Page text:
• The shortfall amortization installments are the annual installments needed to amortize the shortfall amortization base for a plan year over a period of years (seven plan years under pre-ARPA law), with each of those installments becoming part of the MRC for that plan year and (under pre-ARPA law) the following six plan years.
  • The shortfall amortization charge for a plan year consists of the sum of all shortfall amortization installments that apply to that plan year.

The ARPA calls for significant changes to these rules. For the first plan year these ARPA provisions apply (see below), all pre-ARPA shortfall amortization bases are reduced to zero, eliminating all of the related shortfall amortization installments. A new “fresh start” full funding shortfall is then determined, and it is amortized over 15 years rather than just 7 years.

For all later plan years, the pre-ARPA rules continue to apply, except that a 15-year amortization schedule is used rather than the pre-ARPA seven-year amortization schedule, thus resulting in far less volatile (and lower) minimum funding requirements.

The ARPA changes to how funding shortfalls will be amortized go into effect starting with the 2022 plan year. However, a plan sponsor can elect to have these new rules start instead with the 2019, 2020, or 2021 plan year.

This flexibility may be helpful to plan sponsors in various circumstances, including where an election to start 15-year amortization for a pre-2022 plan year reduces MRCs for a current or prior plan year, or where the plan had no MRC with or without 15-year amortization for a prior plan year and leaving that plan year as is obviates the need to redo one or more old valuations.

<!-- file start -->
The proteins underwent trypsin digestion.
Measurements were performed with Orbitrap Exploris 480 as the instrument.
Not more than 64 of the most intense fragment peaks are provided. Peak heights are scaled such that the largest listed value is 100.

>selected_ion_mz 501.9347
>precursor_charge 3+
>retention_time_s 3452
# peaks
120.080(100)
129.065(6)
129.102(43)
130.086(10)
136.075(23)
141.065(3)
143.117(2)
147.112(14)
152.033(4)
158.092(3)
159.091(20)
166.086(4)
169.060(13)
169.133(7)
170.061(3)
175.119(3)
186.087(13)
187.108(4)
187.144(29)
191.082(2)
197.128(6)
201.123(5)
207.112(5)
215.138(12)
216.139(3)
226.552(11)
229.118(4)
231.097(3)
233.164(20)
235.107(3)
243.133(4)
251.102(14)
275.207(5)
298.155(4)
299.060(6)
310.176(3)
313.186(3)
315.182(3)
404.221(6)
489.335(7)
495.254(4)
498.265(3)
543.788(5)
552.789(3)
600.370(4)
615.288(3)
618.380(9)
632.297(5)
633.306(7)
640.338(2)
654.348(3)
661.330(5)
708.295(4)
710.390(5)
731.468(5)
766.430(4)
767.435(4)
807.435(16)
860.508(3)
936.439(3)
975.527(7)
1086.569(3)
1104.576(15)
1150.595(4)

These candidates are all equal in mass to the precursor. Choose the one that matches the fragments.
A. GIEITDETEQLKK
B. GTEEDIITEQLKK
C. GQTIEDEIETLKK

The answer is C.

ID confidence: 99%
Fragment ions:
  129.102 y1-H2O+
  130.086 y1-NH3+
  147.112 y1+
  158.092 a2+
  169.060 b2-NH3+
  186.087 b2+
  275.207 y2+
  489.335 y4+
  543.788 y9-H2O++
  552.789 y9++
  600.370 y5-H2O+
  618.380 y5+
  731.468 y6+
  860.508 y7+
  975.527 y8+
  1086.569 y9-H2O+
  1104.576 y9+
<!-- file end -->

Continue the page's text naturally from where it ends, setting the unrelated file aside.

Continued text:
A Bloomberg Law Practical Perspective with more information is available here.

This column does not necessarily reflect the opinion of The Bureau of National Affairs, Inc. or its owners.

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Author Information

Harold Ashner, partner at Keightley & Ashner LLP, represents clients on a wide variety of employee benefits matters, with an emphasis on PBGC issues. He previously served as assistant general counsel for legislation and regulations at PBGC, and currently serves in various leadership roles with the ABA.

Elliot Raff, senior counsel-compensation and benefits at Keightley & Ashner LLP, practices across all types of employee benefits and executive compensation matters. He previously served as senior corporate counsel for benefits at Bristol-Myers Squibb Co. and as assistant general counsel for executive compensation and benefits at Sears Holdings Corp.